open access

Vol 83, No 4 (2015)
ORIGINAL PAPERS
Submitted: 2015-07-09
Get Citation

Quality of life and health behaviours of patients with tuberculosis — sex differences

Beata Katarzyna Jankowska-Polanska, Małgorzata Kamińska, Izabella Uchmanowicz, Anna Rycombel
DOI: 10.5603/PiAP.2015.0046
·
Pubmed: 26166788
·
Pneumonol Alergol Pol 2015;83(4):256-265.

open access

Vol 83, No 4 (2015)
ORIGINAL PAPERS
Submitted: 2015-07-09

Abstract

Introduction: Despite the introduction of effective antituberculosis drugs, tuberculosis (TB) is still a serious health problem and one of the most significant causes of death among infectious diseases. Current publications indicate an increase of tuberculosis cases among smokers, diabetics, malnurished subjects and those abusing alcohol and drugs. In the literature, there are only few studies raising the topic of the quality of life (QoL), stress management and health behaviour among patients with tuberculosis. The aim of this study was to evaluate QoL of patients with tuberculosis taking into account gender differences. In the study, the analysis of knowledge, health behaviour and stress management among TB patients depending on sex was carried out.

Material and methods: The study included 80 subjects diagnosed with TB (including 38 females) who were hospitalised at the Regional Hospital Centre of Kotlina Jeleniogórska, Medical Unit Wysoka Łąka, Pulmonology and Phthisiology Department in Kowary between August 2012 and January 2013. The following questionnaires were used in the study: Mini-COPE — evaluating stress management, WHOQoL — assessing the quality of life of patients, IZZ — assessing health behaviour.

Results: A difference with regards to sociodemographic profile between females and males was observed. Half of the women surveyed were working (50% vs 19% of men), whereas half of men were entitled to unemployment benefit (50% vs 18.4% of women). More than half of women lived with their family (55.3%), whereas 47.6% of men lived alone. The majority of the subjects consumed alcohol occasionally (60.2% of women vs 45.2% of men), but as many as 31% of male patients vs 7.9% of females admitted that they consumed alcohol frequently. Among the respondents, people who consumed alcohol occasionally dominated (60.2% women vs. 45.2% of men), but as many as 31% of male patients vs. 7.9% of women admitted to consume alcohol frequently. Quality of life (QoL) assessment has shown no statistically significant differences between the sexes in this field. The respondents rated lowest their QoL in the physical domain, 12.4 ± 3.1 (12.9 ± 3.0 women vs. 11.8 ± 3.1 men) and 12.6 ± 2.4 in the environmental domain (13.1 ± 2.3 women vs 12.1± 2.4 men). Women received a higher rating of health behaviour on all subscales of the IZZ questionnaire, with the highest score in the prevention behaviour subscale (3.6 ± 0.7) and the lowest in the subscale of proper eating habits (3.1 ± 0.8). In men the highest score of health behaviour was observed in the subscale of positive mental attitude (3.1 ± 1.0) and the lowest in the subscale of proper eating habits (2.5 ± 0.8).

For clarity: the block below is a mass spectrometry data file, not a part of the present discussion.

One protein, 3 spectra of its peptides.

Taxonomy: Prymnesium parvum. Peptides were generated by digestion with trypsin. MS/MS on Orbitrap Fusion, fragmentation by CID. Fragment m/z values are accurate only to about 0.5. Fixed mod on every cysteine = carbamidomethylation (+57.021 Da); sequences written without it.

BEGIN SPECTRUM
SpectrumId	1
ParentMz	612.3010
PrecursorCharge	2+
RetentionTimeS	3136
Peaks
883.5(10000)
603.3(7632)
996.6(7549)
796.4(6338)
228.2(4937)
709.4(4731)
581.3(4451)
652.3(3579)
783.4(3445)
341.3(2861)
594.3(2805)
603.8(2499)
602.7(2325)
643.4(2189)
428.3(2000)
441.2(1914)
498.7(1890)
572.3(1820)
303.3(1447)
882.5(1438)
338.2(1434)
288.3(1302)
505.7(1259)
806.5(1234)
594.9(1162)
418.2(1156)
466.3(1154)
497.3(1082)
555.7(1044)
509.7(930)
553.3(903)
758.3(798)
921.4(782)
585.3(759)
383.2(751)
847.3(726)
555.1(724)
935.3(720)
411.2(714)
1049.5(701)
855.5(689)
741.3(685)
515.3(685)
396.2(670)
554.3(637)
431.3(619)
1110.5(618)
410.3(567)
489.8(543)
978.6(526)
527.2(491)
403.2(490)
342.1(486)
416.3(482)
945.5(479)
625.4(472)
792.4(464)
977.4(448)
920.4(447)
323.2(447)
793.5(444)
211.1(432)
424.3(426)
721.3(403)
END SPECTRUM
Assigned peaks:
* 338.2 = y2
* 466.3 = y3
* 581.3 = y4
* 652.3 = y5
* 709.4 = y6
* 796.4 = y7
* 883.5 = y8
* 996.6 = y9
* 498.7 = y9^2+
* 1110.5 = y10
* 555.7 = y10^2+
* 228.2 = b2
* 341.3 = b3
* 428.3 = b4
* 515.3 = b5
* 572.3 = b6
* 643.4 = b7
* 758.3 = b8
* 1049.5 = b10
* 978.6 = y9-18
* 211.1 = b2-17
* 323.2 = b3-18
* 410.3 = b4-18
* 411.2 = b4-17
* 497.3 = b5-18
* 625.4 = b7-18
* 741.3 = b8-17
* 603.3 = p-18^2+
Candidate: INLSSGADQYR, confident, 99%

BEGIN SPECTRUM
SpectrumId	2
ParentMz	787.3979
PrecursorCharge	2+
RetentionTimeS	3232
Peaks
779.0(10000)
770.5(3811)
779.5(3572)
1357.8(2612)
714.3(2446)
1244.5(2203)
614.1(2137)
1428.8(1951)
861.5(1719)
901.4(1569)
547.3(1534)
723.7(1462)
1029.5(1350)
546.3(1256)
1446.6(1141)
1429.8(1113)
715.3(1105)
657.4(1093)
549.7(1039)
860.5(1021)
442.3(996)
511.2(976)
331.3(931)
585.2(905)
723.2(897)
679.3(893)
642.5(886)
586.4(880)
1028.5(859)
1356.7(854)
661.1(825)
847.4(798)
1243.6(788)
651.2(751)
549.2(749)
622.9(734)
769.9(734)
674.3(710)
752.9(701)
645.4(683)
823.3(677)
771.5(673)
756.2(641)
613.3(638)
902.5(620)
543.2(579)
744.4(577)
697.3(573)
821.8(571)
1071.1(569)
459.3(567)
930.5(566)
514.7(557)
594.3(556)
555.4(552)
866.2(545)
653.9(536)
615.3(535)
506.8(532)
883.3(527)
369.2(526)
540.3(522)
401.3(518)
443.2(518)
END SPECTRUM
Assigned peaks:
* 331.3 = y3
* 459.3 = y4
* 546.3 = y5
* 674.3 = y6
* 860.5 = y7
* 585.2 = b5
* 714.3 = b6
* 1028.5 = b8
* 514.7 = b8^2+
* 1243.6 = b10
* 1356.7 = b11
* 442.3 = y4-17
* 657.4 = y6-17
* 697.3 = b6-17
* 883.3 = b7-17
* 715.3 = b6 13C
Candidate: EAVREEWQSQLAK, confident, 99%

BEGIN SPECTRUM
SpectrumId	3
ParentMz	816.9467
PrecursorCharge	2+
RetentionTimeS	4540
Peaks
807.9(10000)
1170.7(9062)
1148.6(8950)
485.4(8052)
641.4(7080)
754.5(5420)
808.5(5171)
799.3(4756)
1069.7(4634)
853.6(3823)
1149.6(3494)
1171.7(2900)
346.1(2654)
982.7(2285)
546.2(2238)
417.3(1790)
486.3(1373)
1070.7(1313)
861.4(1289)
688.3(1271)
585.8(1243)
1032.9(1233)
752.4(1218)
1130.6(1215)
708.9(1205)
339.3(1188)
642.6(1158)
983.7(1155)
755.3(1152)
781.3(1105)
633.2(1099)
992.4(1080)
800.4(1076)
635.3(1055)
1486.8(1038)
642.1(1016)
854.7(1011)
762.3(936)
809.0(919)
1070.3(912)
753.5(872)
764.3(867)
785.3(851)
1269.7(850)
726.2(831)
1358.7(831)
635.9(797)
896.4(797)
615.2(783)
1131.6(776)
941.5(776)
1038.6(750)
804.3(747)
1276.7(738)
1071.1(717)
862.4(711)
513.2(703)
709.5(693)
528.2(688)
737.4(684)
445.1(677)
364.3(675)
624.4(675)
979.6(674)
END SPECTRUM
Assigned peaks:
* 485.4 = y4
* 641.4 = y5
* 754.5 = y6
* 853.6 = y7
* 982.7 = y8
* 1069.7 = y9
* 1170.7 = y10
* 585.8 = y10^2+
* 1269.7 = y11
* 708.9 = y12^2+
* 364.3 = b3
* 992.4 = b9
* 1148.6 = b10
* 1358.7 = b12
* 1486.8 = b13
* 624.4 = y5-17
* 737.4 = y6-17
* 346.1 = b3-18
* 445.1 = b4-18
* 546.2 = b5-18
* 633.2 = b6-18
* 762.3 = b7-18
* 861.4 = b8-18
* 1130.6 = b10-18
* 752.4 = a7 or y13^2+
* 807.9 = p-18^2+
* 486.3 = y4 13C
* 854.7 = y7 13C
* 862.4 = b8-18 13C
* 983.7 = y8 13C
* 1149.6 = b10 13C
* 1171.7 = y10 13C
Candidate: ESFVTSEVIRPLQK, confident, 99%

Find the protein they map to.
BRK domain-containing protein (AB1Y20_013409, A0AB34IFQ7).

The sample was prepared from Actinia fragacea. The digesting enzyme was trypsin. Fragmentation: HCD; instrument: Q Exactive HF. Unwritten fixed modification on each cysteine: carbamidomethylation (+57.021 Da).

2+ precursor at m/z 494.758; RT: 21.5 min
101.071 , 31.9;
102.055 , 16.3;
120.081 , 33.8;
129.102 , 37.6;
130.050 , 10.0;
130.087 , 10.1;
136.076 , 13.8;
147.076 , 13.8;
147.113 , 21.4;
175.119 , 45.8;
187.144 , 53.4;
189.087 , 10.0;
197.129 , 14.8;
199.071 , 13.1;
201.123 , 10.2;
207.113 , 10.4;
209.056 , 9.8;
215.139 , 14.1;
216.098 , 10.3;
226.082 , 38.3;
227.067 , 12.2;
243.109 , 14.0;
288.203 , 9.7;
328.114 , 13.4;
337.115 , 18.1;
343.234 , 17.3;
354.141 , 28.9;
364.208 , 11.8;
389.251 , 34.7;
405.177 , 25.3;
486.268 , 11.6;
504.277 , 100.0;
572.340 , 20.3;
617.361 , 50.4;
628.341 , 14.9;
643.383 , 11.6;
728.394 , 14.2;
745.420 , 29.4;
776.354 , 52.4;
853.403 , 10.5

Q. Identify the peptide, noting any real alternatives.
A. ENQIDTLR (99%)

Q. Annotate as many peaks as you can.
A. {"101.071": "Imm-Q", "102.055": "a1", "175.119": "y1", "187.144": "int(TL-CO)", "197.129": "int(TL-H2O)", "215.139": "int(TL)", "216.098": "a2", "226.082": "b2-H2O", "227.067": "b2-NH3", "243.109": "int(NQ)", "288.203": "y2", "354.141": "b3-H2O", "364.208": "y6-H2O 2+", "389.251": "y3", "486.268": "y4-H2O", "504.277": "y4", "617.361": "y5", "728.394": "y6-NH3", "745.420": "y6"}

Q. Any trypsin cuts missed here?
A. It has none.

Conclusions: 1. There are differences between sociodemographic profile of TB patients: women are younger, better educated, economically active and more likely to remain in relationships; 2. There is no difference in QoL of TB patients between the sexes, whereas there are differences in the strategies of stress management and in applied health behavior; 3. Differences between genders indicate the need for matching treatment and preventive action for different patients profiles based on the cooperation of doctors, social workers, therapists, and psychologists.

Abstract

Introduction: Despite the introduction of effective antituberculosis drugs, tuberculosis (TB) is still a serious health problem and one of the most significant causes of death among infectious diseases. Current publications indicate an increase of tuberculosis cases among smokers, diabetics, malnurished subjects and those abusing alcohol and drugs. In the literature, there are only few studies raising the topic of the quality of life (QoL), stress management and health behaviour among patients with tuberculosis. The aim of this study was to evaluate QoL of patients with tuberculosis taking into account gender differences. In the study, the analysis of knowledge, health behaviour and stress management among TB patients depending on sex was carried out.